Promotions require planning sufficient supply

01/25/2013 09:36:00 AM
Denise Donohue

If supply is short, perhaps you should make that ad or mailer a regional one, at the start.

Eye on the bottom line

Once you disappoint a customer by not having the supply to back up your promotion, the losses — in reputation and dollars — can stack up.

Let’s hang some dollar losses on our bakery example.

Let’s say I decided not to drive to your bakery because you “limited” how many of a certain item you produce.

There’s too much uncertainty if I’m going to get one. You lost that sale to me (about $20) because you didn’t want extra product lying about.

In addition to that baked item, I didn’t buy any danish for the office ($5 lost). And you embarrassed me for my lack of pre-planning, so I didn’t come back for the family birthdays in November and December ($40 loss, two items).

And you didn’t get to suggest rolls, desserts and breads for my Thanksgiving and Christmas holidays ($40 loss, each holiday).

It’s very conceivable that you lost $145 of my business in 10 weeks, if I ever come back at all. But at least you didn’t waste any of that baked good!

What if, by ramping up production and making six extra of that baked item per week you sold half of them and earned three new family/customers per week (purchases described above) for 10 weeks?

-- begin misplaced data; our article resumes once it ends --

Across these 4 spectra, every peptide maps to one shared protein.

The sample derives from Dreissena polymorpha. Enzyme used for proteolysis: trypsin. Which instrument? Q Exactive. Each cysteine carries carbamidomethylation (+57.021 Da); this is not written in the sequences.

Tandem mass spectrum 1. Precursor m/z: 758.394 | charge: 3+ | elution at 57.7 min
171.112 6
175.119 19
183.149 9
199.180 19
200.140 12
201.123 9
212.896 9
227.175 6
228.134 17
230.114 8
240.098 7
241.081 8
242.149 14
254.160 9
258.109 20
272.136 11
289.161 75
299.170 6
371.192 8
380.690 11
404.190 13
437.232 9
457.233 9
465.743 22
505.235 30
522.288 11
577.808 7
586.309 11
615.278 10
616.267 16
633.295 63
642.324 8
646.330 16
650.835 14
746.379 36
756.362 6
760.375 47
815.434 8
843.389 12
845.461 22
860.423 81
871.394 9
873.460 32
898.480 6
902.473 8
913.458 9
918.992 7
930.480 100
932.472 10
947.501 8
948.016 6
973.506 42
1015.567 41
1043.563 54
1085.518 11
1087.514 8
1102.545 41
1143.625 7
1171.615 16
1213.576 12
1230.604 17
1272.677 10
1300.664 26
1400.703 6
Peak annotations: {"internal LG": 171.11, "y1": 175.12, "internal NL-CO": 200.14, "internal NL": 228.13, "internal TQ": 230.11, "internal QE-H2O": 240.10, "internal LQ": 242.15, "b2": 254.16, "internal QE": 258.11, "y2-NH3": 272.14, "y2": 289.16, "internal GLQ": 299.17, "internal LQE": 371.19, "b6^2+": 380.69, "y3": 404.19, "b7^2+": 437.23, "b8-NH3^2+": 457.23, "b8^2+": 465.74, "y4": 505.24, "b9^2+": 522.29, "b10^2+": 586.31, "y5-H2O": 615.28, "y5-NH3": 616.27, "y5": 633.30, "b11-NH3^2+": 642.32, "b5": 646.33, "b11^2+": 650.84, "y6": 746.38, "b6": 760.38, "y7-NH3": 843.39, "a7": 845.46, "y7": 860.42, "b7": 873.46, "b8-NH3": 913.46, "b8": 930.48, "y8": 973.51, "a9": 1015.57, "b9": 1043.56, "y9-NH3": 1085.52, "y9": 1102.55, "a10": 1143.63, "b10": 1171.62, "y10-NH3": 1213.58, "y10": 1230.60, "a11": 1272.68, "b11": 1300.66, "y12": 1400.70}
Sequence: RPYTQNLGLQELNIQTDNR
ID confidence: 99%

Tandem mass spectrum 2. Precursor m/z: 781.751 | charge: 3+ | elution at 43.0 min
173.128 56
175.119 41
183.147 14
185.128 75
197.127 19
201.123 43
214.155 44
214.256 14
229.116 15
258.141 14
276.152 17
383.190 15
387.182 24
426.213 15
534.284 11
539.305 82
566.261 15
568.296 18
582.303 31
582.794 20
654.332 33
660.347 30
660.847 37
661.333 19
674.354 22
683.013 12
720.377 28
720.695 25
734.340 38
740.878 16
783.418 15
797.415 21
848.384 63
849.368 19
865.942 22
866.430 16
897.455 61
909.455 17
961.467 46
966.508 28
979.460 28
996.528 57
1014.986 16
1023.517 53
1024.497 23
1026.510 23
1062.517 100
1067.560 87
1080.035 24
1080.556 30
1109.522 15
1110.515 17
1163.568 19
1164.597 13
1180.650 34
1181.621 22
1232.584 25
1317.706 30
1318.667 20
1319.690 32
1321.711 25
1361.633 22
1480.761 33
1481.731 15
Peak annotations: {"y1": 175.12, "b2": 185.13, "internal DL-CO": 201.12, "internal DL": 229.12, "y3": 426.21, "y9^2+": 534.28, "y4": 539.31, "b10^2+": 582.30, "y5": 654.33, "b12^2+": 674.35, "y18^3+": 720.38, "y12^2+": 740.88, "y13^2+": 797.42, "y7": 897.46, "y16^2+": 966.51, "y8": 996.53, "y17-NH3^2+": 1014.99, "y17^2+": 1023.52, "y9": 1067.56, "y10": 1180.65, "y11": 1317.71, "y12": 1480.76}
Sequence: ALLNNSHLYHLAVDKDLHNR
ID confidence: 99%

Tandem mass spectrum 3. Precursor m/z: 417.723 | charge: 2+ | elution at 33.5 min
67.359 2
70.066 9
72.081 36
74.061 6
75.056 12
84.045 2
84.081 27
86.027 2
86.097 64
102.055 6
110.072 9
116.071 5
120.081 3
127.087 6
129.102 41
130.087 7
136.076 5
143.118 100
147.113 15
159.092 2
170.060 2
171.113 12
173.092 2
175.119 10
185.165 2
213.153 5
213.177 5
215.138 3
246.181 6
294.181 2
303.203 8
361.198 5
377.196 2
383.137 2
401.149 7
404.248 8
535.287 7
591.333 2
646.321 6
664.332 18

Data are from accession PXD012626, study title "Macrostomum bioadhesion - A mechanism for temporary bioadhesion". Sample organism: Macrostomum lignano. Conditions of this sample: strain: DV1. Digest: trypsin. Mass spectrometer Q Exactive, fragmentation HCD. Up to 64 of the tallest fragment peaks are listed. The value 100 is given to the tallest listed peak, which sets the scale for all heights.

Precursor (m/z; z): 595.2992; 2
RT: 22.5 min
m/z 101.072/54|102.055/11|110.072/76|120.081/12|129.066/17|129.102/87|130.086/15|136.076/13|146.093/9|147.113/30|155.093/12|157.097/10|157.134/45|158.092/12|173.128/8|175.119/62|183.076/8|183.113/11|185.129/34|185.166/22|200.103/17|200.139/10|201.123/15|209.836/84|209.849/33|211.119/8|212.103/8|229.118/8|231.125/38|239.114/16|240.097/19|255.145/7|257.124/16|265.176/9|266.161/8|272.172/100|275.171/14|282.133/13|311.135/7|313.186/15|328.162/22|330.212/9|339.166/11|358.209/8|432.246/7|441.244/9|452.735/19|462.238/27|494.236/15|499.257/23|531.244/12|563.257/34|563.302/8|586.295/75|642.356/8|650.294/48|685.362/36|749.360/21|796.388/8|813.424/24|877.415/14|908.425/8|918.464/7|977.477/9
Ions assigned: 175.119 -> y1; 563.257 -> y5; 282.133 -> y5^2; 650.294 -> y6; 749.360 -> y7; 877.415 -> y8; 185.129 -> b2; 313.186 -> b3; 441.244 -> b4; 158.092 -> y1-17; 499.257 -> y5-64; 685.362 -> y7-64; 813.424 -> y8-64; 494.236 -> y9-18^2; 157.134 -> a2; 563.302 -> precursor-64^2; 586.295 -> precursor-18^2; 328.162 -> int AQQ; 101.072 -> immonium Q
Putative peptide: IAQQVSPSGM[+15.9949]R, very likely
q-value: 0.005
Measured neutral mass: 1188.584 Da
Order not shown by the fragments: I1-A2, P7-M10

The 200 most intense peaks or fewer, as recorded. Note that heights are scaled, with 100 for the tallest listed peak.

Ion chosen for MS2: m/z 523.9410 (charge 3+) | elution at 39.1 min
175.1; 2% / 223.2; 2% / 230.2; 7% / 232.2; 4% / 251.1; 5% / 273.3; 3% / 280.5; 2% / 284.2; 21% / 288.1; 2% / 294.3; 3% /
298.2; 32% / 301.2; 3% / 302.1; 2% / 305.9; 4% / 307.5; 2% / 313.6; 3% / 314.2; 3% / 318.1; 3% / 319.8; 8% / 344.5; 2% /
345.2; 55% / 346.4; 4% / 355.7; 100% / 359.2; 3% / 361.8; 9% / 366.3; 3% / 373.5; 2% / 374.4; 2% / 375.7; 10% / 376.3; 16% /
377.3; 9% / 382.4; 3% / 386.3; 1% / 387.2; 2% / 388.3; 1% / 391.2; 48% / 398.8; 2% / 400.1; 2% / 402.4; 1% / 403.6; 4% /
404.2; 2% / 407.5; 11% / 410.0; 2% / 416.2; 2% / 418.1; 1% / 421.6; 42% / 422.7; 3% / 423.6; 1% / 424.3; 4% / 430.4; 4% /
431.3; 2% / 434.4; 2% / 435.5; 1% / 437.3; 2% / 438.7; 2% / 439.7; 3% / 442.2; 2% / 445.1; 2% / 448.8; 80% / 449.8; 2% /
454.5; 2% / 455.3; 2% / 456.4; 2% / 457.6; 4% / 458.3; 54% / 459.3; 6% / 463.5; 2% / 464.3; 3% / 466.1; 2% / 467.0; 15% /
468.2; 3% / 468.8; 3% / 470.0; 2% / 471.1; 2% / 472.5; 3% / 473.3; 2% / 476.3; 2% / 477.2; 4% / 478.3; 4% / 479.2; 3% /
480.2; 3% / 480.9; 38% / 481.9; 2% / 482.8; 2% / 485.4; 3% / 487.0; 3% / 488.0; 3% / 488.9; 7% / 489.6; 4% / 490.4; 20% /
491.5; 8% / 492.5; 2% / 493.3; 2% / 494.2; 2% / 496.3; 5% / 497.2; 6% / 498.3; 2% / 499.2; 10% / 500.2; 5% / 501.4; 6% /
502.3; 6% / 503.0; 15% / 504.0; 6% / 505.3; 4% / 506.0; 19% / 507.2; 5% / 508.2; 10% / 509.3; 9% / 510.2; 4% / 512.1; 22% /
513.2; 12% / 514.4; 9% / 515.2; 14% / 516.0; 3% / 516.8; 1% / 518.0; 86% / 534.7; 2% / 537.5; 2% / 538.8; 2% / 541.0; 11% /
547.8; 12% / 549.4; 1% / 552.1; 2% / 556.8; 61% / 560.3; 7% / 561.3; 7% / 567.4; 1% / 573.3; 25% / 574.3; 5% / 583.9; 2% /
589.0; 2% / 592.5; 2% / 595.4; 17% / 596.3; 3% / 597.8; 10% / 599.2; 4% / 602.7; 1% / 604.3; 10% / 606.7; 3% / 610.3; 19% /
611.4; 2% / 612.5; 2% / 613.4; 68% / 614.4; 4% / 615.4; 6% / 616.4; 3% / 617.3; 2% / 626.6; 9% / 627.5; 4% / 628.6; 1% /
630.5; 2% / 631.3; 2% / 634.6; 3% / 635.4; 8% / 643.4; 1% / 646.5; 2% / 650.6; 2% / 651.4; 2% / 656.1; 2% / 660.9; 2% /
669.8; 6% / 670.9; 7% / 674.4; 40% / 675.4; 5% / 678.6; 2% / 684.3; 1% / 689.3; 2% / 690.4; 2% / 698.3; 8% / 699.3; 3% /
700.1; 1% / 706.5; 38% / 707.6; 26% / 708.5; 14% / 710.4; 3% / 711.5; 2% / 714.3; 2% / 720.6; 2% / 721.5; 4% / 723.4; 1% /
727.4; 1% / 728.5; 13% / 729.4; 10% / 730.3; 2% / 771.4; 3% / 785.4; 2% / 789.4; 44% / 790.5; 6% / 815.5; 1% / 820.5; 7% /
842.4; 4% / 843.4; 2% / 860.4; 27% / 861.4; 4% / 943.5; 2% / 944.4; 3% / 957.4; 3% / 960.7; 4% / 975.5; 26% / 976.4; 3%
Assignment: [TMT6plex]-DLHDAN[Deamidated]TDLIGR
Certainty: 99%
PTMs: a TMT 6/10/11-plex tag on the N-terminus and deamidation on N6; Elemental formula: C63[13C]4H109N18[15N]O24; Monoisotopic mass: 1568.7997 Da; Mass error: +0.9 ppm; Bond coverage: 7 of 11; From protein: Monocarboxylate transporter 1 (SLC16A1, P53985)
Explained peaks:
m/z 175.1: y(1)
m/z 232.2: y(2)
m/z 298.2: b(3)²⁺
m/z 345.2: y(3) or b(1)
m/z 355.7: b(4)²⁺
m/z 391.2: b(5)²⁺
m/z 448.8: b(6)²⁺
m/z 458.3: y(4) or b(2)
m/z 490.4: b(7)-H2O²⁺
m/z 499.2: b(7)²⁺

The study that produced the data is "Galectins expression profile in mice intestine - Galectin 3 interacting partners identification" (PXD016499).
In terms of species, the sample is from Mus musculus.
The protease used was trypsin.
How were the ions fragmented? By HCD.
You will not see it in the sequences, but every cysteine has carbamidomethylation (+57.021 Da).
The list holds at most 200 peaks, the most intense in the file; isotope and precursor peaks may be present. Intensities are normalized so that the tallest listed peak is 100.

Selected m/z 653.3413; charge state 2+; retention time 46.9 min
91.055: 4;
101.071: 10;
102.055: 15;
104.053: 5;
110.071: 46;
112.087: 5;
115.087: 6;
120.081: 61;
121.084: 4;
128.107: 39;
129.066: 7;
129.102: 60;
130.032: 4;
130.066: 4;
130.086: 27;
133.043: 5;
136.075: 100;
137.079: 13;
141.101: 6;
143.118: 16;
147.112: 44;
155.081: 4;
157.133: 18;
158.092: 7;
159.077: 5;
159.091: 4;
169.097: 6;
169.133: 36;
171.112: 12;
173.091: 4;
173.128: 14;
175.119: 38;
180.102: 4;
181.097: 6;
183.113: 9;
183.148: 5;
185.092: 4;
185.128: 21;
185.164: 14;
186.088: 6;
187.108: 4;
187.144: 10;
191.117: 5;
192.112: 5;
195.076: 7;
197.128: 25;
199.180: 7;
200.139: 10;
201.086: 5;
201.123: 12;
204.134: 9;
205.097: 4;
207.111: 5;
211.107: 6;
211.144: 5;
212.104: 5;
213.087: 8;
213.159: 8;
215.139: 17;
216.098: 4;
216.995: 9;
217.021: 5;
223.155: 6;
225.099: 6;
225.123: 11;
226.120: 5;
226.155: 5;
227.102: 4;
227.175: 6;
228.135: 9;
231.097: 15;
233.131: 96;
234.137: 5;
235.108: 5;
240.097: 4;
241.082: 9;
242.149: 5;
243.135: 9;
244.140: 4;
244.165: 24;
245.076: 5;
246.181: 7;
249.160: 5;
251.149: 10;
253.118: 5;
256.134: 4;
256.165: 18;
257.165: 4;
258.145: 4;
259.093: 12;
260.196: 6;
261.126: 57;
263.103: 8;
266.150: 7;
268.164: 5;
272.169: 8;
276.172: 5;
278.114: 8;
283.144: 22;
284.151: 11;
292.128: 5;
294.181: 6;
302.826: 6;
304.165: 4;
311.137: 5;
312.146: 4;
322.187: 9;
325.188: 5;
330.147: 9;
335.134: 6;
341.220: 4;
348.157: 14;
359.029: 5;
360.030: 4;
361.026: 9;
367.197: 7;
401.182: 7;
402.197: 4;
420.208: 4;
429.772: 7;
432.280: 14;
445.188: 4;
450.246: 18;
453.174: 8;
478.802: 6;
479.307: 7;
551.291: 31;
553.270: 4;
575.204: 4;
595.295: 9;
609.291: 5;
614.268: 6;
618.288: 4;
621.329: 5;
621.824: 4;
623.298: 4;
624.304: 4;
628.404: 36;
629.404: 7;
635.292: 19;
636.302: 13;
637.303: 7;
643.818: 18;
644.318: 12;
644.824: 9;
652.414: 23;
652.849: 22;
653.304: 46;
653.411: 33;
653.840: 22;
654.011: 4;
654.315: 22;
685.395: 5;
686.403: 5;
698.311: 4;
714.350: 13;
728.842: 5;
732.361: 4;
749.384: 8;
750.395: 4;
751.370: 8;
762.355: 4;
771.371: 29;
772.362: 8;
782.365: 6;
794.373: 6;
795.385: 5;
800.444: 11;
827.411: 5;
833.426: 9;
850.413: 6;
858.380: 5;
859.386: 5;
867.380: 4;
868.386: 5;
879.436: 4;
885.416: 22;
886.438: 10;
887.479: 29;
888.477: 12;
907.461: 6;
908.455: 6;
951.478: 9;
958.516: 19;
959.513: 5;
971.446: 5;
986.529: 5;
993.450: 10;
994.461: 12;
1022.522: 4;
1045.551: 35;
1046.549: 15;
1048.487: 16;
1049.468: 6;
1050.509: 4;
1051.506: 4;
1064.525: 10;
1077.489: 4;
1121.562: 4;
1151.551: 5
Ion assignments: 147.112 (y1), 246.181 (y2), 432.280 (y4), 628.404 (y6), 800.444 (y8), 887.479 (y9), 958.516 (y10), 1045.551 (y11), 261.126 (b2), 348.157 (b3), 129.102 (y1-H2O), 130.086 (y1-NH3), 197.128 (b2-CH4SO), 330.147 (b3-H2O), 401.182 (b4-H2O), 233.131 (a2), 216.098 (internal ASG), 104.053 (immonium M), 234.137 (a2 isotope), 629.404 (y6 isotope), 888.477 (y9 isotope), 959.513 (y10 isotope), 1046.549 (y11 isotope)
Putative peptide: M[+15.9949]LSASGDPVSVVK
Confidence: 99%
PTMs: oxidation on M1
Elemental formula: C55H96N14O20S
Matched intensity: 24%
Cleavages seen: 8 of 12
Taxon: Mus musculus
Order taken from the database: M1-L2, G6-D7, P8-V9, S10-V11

You might have raked in an additional $4,350 from Halloween to New Year’s Day. Oh, yes, you might’ve “lost” $300 in unsold baked goods, too (shrink, calculated at cost).

As my former boss from Alabama would have drawled, “Boy, you need to stop steppin’ over dollah biiills to pick up diiiiimes.”

Many a family-owned business, be it a bakery or a packinghouse, has blamed a box store for their demise when, in fact, it is exactly this risk-averse behavior that turned away customers and shuttered the doors.

My take-home lesson is this: Promote your produce in every way possible in a region your supplies can support. Be stocked up when customers call even if it means a little shrink.

Successful packers — and bakers — don’t put the plan-ahead monkey on their customers’ backs, and they don’t step over dollahs to pick up dimes.

Denise Donohue is founder of Donohue Associates, DeWitt, Mich., a marketing and public relations firm specializing in agriculture. Before that, she was director of the Michigan Apple Committee, Lansing.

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